Scrape away the innuendo, and what you are reading in this piece is a whole lot of nothing. The second paragraph, stating what officials are not sure of, was a necessary contortion to get in the phrase “new Russian-backed offensive,” which was the point of the piece. As journalism, this is so bad it belongs in a specimen jar.
Context, the stuff this kind of reporting does its best to keep from readers:
By mid-April, Washington was still at work trying to subvert the Minsk II ceasefire, an anti-Russian assassination campaign was under way in Kiev and the Poroshenko government, whether or not it approved of the campaign, was proving unable, unwilling or both to implement any of the constitutional revisions to which Minsk II committed it.
A week before the April 22 report, 300 troops from the 173rd Airborne had arrived to begin training the Ukrainian national guard. The Times piece acknowledged this for the simple reason it was the elephant in the living room, but by heavy-handed implication it dismissed any thought of causality.
Given the context, I would not be at all surprised to learn that Moscow may have put air defense systems in place. And I am not at all sure what is so worrisome about them. Maybe it is the same reasoning Benjamin Netanyahu applied when Russia recently agreed to supply Iran with air defense technology: It will make it harder for us to attack them, the dangerous Israeli complained.
Neither am I sure what is so worrisome about Russians training eastern Ukrainian partisans—another charge Harf leveled—if it is supposed to be a mystery why American trainers at the other end of the country prompt alarm in Moscow.
Onward from April 22 the new theme flowed. On May 17 Kiev claimed that it had captured two uniformed Russian soldiers operating inside Ukraine. On May 21 came reports that European monitors had interviewed the two under unstated conditions and had ascertained they were indeed active-duty infantry. This gave “some credence” to Kiev’s claim, the Times noted, although at this point some is far short of enough when Kiev makes these kinds of assertions.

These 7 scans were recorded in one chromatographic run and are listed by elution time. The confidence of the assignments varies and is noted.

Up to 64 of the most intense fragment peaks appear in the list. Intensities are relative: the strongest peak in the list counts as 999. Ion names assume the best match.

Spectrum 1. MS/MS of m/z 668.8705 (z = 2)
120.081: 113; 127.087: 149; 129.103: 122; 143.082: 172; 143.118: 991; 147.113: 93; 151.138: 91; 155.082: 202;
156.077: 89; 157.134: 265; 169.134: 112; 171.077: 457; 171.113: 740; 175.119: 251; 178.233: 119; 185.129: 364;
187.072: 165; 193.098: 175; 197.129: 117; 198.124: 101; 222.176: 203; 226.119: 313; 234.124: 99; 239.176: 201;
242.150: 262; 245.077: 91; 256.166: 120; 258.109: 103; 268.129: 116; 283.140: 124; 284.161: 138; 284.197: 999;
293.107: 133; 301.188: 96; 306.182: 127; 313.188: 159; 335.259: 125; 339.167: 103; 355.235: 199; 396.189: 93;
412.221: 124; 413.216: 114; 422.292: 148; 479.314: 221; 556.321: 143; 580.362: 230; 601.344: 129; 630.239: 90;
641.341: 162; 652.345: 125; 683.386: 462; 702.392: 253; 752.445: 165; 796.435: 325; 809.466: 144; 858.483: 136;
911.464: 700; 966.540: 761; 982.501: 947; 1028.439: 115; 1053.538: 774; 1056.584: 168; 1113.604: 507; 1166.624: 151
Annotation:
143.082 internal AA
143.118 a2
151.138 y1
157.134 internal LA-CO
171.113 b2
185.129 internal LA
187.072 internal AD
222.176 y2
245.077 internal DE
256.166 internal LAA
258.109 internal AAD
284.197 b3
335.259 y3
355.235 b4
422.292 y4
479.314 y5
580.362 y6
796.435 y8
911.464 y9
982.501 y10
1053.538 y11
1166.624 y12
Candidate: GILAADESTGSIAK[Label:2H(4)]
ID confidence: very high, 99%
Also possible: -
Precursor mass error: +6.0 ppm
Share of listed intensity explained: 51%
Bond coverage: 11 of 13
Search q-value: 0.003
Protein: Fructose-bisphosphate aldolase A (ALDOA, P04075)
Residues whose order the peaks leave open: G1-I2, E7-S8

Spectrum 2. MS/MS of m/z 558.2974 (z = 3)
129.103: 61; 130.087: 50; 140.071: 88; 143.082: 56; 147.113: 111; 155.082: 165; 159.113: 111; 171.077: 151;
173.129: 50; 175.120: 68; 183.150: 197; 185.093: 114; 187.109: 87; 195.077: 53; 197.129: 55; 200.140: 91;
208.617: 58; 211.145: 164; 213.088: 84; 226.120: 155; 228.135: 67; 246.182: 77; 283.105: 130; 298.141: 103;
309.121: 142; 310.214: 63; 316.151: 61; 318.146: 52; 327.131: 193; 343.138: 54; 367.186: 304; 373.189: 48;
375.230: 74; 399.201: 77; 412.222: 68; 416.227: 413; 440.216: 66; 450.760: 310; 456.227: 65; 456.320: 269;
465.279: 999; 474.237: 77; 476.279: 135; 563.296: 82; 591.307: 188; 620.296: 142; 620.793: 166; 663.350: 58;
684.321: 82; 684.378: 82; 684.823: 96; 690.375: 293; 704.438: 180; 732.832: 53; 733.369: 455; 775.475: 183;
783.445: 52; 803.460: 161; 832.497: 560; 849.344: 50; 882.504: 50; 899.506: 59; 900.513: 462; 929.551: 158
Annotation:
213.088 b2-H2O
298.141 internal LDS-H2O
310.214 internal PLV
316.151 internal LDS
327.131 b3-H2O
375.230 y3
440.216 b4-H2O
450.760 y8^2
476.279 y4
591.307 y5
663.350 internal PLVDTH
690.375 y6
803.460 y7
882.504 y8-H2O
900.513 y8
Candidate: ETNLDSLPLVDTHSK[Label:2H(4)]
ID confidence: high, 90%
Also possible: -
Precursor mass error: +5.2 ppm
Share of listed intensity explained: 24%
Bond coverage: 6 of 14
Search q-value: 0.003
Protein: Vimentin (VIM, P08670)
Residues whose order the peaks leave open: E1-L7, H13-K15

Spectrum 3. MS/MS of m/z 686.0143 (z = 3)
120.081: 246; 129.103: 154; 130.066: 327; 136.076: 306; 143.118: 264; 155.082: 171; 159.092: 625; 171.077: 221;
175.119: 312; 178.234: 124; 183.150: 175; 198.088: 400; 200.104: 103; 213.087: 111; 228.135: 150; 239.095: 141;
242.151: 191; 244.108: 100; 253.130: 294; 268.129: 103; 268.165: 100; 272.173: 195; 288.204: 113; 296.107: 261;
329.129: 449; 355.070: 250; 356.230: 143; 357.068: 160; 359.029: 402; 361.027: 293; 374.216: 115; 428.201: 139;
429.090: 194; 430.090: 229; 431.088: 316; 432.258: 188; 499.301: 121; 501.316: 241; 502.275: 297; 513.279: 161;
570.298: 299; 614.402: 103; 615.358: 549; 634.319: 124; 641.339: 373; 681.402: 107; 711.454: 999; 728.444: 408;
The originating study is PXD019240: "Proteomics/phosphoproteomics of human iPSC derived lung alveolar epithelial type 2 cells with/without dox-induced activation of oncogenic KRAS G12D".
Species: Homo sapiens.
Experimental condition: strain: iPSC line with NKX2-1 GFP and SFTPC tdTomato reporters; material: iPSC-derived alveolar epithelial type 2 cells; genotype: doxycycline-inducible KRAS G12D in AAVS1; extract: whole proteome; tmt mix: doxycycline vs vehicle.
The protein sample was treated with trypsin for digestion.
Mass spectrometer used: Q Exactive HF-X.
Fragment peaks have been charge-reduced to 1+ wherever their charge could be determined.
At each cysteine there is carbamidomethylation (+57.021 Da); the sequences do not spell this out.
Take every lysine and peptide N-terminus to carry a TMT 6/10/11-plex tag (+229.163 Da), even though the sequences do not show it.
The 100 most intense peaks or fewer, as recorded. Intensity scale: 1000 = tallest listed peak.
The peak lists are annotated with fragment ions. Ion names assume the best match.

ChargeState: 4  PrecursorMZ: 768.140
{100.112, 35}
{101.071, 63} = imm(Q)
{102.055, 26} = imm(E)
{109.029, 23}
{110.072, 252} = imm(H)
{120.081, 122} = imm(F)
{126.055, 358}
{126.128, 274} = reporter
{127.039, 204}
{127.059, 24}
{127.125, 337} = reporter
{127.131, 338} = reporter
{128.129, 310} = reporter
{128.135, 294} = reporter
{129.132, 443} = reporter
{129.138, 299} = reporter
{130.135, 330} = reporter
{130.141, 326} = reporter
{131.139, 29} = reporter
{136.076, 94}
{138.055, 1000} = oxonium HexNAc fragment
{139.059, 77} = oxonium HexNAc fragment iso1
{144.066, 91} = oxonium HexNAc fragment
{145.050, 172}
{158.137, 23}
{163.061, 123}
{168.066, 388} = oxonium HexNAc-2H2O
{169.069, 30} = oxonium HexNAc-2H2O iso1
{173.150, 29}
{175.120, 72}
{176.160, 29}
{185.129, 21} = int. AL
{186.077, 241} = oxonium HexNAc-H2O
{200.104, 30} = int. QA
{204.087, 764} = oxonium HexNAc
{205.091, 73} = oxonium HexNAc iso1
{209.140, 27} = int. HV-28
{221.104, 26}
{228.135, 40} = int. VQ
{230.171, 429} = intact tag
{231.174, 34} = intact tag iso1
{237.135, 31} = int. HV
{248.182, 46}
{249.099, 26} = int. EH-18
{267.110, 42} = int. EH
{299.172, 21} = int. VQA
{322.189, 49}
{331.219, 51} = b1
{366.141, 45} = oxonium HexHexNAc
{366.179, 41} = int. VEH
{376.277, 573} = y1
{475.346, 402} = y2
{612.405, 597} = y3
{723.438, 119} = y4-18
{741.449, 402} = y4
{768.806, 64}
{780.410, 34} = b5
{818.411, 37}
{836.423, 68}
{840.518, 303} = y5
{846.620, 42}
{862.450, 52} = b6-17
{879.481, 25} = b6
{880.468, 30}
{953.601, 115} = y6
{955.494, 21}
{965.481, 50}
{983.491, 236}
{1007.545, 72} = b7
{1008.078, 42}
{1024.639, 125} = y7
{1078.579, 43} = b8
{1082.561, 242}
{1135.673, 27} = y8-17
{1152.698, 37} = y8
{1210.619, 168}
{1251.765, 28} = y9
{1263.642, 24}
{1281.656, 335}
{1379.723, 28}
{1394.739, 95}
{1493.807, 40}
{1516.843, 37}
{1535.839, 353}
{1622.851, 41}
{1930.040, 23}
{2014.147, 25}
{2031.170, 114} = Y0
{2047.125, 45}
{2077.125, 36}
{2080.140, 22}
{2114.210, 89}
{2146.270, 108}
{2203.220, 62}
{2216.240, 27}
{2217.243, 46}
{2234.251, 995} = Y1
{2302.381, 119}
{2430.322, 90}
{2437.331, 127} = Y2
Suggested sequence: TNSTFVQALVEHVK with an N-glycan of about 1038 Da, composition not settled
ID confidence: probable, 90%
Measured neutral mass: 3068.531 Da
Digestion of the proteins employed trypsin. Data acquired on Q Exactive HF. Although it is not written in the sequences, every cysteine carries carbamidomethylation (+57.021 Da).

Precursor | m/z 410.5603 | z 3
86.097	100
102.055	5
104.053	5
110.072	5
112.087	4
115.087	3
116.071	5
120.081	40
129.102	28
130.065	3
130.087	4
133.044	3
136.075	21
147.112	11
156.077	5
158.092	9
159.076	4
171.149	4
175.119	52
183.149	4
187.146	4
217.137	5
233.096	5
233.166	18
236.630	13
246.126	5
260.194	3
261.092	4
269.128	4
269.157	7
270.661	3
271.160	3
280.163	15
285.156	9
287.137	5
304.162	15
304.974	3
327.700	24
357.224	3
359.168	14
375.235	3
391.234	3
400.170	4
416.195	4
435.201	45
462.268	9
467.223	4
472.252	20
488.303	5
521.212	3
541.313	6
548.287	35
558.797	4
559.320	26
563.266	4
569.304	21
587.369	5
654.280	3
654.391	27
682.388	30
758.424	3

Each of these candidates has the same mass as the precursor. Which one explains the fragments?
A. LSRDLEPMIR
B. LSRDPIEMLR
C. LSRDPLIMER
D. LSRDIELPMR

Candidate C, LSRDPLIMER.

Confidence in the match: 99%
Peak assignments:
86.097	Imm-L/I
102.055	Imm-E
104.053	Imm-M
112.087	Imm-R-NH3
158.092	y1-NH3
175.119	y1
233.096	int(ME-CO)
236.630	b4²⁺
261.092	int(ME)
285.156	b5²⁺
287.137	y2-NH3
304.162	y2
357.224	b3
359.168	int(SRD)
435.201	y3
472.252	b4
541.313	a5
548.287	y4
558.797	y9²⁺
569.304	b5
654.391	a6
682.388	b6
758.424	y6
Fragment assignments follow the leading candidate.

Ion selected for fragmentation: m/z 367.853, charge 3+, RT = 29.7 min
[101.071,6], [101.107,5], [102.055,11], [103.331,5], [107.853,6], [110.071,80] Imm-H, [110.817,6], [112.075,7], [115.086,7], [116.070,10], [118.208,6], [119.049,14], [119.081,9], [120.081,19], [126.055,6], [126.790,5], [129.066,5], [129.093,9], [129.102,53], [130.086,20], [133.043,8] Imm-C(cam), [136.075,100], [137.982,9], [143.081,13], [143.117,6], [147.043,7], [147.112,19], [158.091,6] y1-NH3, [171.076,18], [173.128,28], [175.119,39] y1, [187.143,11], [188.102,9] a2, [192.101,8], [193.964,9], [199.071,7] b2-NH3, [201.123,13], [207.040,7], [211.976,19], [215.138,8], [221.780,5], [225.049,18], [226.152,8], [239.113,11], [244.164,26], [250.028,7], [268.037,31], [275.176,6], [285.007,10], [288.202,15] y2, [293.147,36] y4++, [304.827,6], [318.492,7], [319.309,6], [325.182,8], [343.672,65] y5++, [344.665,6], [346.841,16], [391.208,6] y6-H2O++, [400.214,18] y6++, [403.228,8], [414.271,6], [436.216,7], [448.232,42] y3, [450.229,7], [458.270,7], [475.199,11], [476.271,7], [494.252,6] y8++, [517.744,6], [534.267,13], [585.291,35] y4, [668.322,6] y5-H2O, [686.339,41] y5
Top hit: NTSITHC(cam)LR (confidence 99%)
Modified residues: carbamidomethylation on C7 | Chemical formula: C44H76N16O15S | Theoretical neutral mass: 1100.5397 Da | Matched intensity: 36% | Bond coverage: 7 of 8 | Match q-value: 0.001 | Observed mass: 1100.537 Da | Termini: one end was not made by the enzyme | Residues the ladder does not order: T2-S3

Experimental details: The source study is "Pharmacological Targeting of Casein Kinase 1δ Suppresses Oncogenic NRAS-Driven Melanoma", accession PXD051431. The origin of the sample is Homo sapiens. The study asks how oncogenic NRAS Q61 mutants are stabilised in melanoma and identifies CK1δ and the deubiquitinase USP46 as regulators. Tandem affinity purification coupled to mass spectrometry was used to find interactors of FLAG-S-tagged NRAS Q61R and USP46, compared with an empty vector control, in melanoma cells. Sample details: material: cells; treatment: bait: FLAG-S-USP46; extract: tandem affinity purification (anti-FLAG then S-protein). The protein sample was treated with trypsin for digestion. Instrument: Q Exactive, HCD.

On May 30—drum roll, please—came the absolute coup de grâce. The Atlantic Council, one of the Washington think tanks—its shtick seems to be some stripe of housebroken neoliberalism—published a report purporting to show that, in the Times’ language, “Russia is continuing to defy the West by conducting protracted military operations inside Ukraine.”
Read the report here. It’s first sentence: “Russia is at war with Ukraine.”
“Continuing to defy?” “At war with Ukraine?” If you refuse to accept the long, documented record of Moscow’s efforts to work toward a negotiated settlement with Europe—and around defiant Americans—and if you call the Ukraine conflict other than a civil war, well, someone is creating your reality for you.
Details. The Times described “Hiding in Plain Sight: Putin’s War in Ukraine” as “an independent report.” I imagine Gordon—he seems to do all the blurry stuff these days—had a straight face when he wrote three paragraphs later that John Herbst, one of the Atlantic Council’s authors, is a former ambassador to Ukraine.
I do not know what kind of a face Gordon wore when he reported later on that the Atlantic Council paper rests on research done by Bellingcat.com, “an investigative website.” Or when he let Herbst get away with calling Bellingcat, which appears to operate from a third-floor office in Leicester, a city in the English Midlands, “independent researchers.”
I wonder, honestly, if correspondents look sad when they write such things—sad their work has come to this.
One, Bellingcat did its work using Google, YouTube and other readily available social media technologies, and this we are supposed to think is the cleverest thing under the sun. Are you kidding?
Manipulating social media “evidence” has been a parlor game in Kiev; Washington; Langley, Virginia, and at NATO since the Ukraine crisis broke open. Look at the graphics included in the presentation. I do not think technical expertise is required to see that these images prove what all others offered as evidence since last year prove: nothing. It looks like the usual hocus-pocus.